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Well, here we are. 2 days from the beginning of another emotionally laced trip that can only be fully appreciated by those on the ride itself. But, I will try and convey at least portions of this years Mission — and it is a MISSION.

For my new readers some things you need to realize. I write this from the heart. I do NOT reread or change anything (so you may see gramatical errors — lots of them). I don’t make corrections because I’m afraid that by rereading what I wrote may lead me to changing it from being emotional from the heart to less emotion and from the brain. I also will use the word “we” when talking about emotions or comments made by my fellow riders — I’m not comfortable telling you what someone may have said in the middle of an emotional moment. I will only use a name when its not a “personal moment”. I will also quote numbers and other info — those are all “best guess” as absolutely nothing stays the same for long. Such as how many bikes we have — ball park as EVERYONE has to register. One bike may have a passenger AND a rider. We also have some cages with us with 2 to 4 registered people. Numbers are not super important unless your trying to figure out how many support personnel there are (a LOT) versus how many people they’re supporting. So if you see two different numbers — not intentional, just the way I’m getting the reports. I will also put in info on the structure of RFTW — simply put, we are self supporting group — we have everything we need to go coast to coast. We have our own medical, Chaplain Corps, Police (Road Guards), support vehicles, and so on. More later during the reports. Much of this could be boring but its necessary for you to understand the mission. The riders are here for our POW/MIA, our veterans, our actively serving, and all of the families. They’re here for their own memories of those that will never be home and of those that may come home — someday. The battles fought and remembered.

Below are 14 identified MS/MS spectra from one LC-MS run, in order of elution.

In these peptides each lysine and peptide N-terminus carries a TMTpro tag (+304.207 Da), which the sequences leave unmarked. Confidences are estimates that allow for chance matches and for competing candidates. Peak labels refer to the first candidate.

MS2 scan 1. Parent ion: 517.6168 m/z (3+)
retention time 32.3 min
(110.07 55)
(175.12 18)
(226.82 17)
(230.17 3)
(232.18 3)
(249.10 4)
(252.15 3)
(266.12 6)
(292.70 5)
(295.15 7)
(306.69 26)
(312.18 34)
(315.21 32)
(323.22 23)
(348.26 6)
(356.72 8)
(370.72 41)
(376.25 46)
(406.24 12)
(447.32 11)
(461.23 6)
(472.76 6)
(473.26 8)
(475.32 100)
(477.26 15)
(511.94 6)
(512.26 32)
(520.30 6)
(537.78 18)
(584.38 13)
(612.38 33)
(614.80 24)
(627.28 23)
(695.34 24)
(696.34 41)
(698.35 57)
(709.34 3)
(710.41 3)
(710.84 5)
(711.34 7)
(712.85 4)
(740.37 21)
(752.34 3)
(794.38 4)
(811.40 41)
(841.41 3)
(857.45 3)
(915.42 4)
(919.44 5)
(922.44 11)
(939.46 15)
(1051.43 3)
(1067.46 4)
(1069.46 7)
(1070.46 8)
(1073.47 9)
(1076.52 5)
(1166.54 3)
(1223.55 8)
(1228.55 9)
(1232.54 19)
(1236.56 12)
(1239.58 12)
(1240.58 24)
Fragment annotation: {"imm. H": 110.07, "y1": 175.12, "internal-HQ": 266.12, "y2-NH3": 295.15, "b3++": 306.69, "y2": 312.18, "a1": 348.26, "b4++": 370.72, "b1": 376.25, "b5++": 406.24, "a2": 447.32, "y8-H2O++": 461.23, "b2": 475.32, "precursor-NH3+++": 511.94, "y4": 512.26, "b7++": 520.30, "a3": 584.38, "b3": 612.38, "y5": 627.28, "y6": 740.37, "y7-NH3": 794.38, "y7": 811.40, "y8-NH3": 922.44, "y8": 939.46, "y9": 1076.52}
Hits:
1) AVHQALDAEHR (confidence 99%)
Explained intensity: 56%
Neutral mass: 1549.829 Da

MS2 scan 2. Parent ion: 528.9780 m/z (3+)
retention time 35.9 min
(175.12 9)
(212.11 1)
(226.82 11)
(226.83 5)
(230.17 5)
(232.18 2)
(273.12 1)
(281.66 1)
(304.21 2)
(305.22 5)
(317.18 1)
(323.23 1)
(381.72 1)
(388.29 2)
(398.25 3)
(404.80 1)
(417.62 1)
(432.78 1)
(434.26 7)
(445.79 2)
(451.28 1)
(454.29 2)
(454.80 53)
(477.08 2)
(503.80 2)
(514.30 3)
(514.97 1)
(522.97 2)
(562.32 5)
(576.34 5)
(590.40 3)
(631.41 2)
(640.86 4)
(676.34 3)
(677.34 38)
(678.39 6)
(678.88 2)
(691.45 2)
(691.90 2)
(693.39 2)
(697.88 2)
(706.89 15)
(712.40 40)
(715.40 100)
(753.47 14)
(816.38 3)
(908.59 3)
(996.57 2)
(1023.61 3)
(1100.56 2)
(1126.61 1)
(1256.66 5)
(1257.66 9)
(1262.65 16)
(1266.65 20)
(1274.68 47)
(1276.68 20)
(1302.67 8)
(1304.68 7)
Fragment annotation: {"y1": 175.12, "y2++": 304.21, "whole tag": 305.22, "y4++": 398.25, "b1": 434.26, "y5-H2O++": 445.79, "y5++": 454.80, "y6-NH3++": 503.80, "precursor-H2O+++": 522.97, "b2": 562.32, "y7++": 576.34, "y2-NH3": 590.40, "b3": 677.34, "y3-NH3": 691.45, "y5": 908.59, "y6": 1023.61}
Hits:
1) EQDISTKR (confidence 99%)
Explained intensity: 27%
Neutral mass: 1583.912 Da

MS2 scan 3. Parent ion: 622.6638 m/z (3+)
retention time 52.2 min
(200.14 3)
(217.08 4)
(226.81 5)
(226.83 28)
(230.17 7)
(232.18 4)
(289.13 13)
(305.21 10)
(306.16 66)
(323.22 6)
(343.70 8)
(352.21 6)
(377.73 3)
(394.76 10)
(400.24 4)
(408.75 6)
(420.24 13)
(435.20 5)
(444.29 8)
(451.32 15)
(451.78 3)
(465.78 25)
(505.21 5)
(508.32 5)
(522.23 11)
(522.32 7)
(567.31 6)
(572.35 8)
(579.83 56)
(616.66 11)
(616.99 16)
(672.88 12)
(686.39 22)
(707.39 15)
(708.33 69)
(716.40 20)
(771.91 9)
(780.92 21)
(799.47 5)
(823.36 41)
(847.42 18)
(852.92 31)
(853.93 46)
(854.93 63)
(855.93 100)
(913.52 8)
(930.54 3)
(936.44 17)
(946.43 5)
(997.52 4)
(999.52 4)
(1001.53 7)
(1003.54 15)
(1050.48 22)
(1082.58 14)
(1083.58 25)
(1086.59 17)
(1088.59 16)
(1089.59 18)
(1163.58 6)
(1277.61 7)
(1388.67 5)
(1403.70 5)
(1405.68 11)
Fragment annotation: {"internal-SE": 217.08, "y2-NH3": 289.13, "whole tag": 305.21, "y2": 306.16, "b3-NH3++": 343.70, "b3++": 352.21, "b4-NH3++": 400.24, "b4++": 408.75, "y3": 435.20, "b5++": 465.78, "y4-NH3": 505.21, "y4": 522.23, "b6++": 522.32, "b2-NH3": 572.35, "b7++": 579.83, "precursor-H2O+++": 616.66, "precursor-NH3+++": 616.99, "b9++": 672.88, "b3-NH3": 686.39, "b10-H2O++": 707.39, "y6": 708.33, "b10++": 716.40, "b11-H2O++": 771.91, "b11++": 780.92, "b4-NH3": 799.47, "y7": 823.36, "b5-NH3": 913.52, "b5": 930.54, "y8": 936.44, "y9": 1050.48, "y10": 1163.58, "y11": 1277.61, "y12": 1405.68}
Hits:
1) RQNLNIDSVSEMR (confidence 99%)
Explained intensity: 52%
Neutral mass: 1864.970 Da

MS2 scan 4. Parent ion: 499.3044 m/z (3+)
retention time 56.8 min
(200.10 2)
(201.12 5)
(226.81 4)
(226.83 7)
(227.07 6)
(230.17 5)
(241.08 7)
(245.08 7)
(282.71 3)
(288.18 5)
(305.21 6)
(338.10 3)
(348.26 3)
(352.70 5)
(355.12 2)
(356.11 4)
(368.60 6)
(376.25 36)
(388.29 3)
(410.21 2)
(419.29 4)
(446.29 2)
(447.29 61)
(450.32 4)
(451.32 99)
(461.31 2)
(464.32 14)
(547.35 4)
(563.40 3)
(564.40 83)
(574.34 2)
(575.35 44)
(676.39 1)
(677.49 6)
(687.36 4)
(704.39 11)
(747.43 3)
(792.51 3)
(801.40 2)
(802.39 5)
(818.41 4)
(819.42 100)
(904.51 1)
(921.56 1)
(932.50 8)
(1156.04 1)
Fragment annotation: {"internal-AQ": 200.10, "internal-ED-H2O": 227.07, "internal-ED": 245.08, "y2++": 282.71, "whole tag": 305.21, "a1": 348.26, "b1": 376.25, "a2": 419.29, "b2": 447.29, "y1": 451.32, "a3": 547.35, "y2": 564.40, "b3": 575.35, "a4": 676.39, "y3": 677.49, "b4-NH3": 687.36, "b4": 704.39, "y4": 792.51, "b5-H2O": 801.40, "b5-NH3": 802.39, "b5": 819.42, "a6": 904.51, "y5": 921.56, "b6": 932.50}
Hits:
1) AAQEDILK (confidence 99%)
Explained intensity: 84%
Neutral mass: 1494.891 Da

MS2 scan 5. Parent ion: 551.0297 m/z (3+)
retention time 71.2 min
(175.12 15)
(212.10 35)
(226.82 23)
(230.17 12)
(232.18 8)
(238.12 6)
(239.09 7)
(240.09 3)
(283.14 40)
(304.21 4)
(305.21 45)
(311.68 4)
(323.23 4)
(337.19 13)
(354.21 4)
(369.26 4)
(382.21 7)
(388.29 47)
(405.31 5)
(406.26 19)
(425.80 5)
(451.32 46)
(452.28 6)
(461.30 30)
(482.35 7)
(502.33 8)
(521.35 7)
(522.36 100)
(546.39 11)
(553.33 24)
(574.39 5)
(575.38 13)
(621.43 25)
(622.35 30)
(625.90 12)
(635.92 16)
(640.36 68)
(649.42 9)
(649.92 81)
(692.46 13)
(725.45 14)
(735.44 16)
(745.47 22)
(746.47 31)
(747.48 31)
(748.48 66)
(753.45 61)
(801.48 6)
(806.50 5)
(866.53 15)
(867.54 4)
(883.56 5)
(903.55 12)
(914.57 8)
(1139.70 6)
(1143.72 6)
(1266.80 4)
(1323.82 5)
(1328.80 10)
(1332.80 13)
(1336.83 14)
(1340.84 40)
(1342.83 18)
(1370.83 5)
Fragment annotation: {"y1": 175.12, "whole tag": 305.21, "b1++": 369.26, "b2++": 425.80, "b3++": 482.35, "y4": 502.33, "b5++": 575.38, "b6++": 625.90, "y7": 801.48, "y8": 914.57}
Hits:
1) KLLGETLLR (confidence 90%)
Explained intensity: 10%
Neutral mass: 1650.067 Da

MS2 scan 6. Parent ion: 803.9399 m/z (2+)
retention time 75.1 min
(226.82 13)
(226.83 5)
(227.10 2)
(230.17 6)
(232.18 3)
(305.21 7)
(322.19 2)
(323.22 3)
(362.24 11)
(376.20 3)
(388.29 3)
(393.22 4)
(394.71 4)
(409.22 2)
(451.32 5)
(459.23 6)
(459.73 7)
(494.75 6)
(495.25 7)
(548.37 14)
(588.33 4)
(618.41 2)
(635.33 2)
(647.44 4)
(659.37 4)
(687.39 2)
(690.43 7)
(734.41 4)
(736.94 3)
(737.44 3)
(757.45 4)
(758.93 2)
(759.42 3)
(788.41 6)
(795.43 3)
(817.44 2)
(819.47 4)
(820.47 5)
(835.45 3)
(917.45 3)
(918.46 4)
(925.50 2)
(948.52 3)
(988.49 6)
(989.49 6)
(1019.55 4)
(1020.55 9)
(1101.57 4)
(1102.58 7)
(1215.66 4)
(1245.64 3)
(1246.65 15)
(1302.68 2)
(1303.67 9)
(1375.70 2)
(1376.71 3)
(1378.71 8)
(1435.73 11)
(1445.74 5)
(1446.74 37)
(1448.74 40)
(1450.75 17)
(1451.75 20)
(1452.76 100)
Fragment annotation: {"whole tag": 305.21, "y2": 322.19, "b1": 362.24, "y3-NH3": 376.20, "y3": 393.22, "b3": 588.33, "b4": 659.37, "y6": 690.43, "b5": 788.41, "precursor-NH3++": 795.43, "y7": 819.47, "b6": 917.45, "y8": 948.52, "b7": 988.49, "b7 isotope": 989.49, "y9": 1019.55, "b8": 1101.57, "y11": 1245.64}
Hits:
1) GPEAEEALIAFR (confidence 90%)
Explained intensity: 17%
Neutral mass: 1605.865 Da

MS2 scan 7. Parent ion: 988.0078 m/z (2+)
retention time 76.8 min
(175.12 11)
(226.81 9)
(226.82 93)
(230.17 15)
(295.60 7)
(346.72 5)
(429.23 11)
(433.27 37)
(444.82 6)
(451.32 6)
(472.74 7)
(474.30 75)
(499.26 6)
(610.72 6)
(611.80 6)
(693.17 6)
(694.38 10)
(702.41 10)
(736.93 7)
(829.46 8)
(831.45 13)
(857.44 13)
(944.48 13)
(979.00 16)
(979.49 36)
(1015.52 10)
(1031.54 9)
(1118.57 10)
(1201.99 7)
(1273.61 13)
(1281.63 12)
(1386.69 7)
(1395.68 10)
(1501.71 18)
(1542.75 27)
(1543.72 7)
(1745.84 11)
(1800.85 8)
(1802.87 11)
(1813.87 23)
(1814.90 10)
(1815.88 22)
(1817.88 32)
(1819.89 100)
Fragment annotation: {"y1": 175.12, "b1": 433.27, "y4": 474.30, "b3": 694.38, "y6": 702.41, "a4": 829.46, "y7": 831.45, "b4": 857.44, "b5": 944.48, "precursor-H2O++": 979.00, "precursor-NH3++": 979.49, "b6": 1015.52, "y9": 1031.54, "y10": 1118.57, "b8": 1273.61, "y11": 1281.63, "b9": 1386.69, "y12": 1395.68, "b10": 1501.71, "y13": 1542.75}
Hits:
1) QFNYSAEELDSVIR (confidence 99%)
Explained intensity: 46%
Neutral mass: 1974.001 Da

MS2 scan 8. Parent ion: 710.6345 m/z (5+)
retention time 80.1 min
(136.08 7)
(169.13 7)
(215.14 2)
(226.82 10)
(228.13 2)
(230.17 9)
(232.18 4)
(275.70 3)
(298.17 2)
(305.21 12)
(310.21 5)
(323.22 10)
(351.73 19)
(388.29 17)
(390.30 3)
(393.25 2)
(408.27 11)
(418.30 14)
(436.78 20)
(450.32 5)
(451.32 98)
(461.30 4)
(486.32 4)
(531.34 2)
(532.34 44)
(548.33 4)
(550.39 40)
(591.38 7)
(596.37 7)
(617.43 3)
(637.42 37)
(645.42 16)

I left from Fremont at about 7:30 PM Saturday nite. It’s one of the few times I’ve got on I 5 after dark — a whole new experience. Although your visibility is limited, what you do see is all the lights of the surrounding farms, businesses and towns. Not a huge amount of stars but a half moon that had its own sort of glow. The wind was GUSTING quite hard but when I got to the Grapevine, there was a highway sign flashing the warning that there would be “gusting winds ahead”! Excuse me — what the heck had I been driving in? They were right — the gusts were extremely strong pushing the larger vehicles, especially the semi’s, all over the place. The temperature when I left Fremont was mid 60's — summit of the Grapevine was 39 — lower side of the Grapevine and into Rancho Cucamonga — low 50's.

I got in at 3:30 AM so its been a long day so this will be a short beginning. But today was a short meeting followed by seeing lots of old friends. Friends that have only been known for a few days out of a few years, but lifelong friends like no others. Its a happy day as we see that most are still with us. One or two of these riders are coming up on their 20th RFTW. Me — just 9 or 10. But its an unexplainable joy to sit back and watch the people come together for the first time in a year. The memories are still of the happy times we share and shared. The other memories will start when they are ready.

Tomorrow and Tuesday will mostly be good times — filling each other in on the last year. Seeing who now has a child or a grandchild. For now its fun.

The Mission rules.

Monday is a combination of many different things — between the 3 routes probably 6 meetings, registration for all the riders present, assignments, and special events.

In our Road Guard meeting (for Southern Route) we are assigned additional responsibilites. I’m the LEO Liaision (Law Enforcement Liaison) as well as mentoring one RGIT (Road Guard In Training). Others are assigned positions like “Pusher Teams” — 4 RG’s that get on the freeway ahead of the pack, space themselves along the freeway to “push” the vehicles on the highway away from the on ramp, more towards the middle lanes. This will allow our “pack” to get on the freeway in a safer manner. We assign more mentors (as this is the way all RG’s get started. We assign one RG to work with the Advance Team (explained in a later email), a Rear Guard — their responsibility to insure people or riders behind the pack don’t dive into the pack causing accidents. They also can watch for non registered riders trying to jump in. More on all of this later.